The Unraveling 

Celebrated indie Wendy and Lucy tracks an unsteady life on America's margins.

Wendy and Lucy opens with iconic American images of desolation: a rusting railyard, drifters huddled around a campfire. But it's quickly apparent that this is no Dust Bowl period piece. One young man raving in the dark has facial tattoos discernible through the flickering flames. A young woman has multiple piercings. And the pixie-ish protagonist here — a woman named Wendy (Michelle Williams) en route from her Indiana home to seek work at an Alaskan fishery — didn't arrive as an unwanted passenger on the trains we see in the opening credits. She and her dog, Lucy, are traveling in a beat-up 1988 Honda Accord.

The second widely seen film from director Kelly Reichardt (following 2006's Old Joy, which screened at the Indie Memphis Film Festival that year), Wendy and Lucy was made before the economy really took a nosedive, but that sense of financial unease is in its bones, perhaps inspired as much by the aftermath of Hurricane Katrina in its feel for how easy it is for people already at the margins to have their lives unravel.

At only 80 minutes, Wendy and Lucy — which was named the best film of 2008 in movie magazine Film Comment's annual critics poll — is as wispy and fragile as its protagonist. And though the film seems to take place over several days, the intimacy, naturalism, and moment-by-moment detail make it feel like it's happening in real time.

The film finds Wendy and Lucy stopping in a rundown Oregon mill town, where they sleep in the car at night in a Walgreens parking lot. The next day, the car won't start. And though there's a garage across the street, the prospect of needed repairs threatens Wendy's dwindling cash supplies — her budget and expenditures painstakingly detailed in a notebook — enough to provoke Wendy into a seemingly minor risk that has major consequences: separating her from Lucy.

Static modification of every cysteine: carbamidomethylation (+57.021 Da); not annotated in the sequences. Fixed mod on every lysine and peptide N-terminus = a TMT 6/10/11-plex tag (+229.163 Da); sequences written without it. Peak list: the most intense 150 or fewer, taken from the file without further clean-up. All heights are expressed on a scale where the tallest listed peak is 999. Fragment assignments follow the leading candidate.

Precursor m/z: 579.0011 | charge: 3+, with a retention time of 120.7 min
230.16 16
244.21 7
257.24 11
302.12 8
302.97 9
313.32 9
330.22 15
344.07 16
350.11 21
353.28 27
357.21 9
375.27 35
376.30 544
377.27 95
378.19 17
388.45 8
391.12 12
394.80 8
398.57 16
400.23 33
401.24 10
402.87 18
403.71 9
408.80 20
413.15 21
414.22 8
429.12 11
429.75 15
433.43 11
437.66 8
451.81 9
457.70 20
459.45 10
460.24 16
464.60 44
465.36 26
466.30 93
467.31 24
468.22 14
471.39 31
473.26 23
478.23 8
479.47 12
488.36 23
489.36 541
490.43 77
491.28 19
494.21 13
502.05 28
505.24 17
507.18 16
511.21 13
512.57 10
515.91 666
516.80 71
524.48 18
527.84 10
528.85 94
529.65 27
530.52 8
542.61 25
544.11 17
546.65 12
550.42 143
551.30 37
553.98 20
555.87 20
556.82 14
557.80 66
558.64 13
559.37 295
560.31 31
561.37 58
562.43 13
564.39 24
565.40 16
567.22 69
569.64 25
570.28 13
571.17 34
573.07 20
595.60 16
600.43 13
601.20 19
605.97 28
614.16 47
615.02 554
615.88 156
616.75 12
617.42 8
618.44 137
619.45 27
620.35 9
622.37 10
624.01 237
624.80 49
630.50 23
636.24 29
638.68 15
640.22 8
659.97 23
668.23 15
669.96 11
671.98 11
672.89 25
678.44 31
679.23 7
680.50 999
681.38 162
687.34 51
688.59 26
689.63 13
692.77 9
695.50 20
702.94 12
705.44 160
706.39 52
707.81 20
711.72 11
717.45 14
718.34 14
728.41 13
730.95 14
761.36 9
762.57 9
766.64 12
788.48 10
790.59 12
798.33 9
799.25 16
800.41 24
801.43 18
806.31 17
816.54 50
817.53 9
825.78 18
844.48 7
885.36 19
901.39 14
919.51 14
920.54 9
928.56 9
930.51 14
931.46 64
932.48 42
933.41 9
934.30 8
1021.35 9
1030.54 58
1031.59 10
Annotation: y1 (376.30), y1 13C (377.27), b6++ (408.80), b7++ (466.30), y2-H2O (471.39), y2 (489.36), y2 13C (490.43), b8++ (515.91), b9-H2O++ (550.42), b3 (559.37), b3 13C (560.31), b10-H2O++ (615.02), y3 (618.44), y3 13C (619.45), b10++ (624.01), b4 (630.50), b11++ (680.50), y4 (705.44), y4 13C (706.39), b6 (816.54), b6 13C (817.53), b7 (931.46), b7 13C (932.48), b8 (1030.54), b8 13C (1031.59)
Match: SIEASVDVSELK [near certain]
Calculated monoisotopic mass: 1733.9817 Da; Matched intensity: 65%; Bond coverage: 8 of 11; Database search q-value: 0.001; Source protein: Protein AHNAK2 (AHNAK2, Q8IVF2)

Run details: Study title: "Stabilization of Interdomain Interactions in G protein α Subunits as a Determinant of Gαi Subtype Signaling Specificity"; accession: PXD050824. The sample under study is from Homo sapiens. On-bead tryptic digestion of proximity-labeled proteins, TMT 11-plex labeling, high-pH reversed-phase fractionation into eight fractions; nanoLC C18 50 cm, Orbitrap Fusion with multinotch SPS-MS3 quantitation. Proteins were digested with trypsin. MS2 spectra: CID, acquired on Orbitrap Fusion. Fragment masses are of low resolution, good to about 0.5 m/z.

The film also subtly suggests how modern convenience can become a burden for those slipping through the widening cracks in the system — the need for a credit or debit card to pay for something or a cell phone to make a call.

"You can't get an address without an address. You can't get a job without a job," a security guard who befriends Wendy complains. "It's all rigged."

By slowing things down and focusing this simple story so intensely (including evocative shots of mundane, concrete images like a car engine, supermarket produce aisle, rows of cages at an animal shelter), Reichardt makes you feel Wendy's plight intently. The film's naturalism and fragility are rare for modern American films, even of the indie variety, evoking foreign references like Belgium's Dardennes brothers (Rosetta, L'Enfant) or classic Italian neorealism.

Wendy and Lucy is about how the seemingly smallest, unexpected expense can ruin someone without much financial breathing room. If Wendy's story at first seems unfamiliar, the movie's settings — parking lots, grocery stores, animal shelters, an Exxon bathroom where Wendy washes and changes — and the internal logic of its bare plot bring it home. With an increasingly thin string holding so many lives together, this story could be a parable for many middle-class lives affected by job loss or health-care costs or any number of hardships. These days, Wendy and Lucy suggests, we're barely getting by. And lots of people are operating without much of a safety net.

Wendy and Lucy

Opens Friday, February 20th

Studio on the Square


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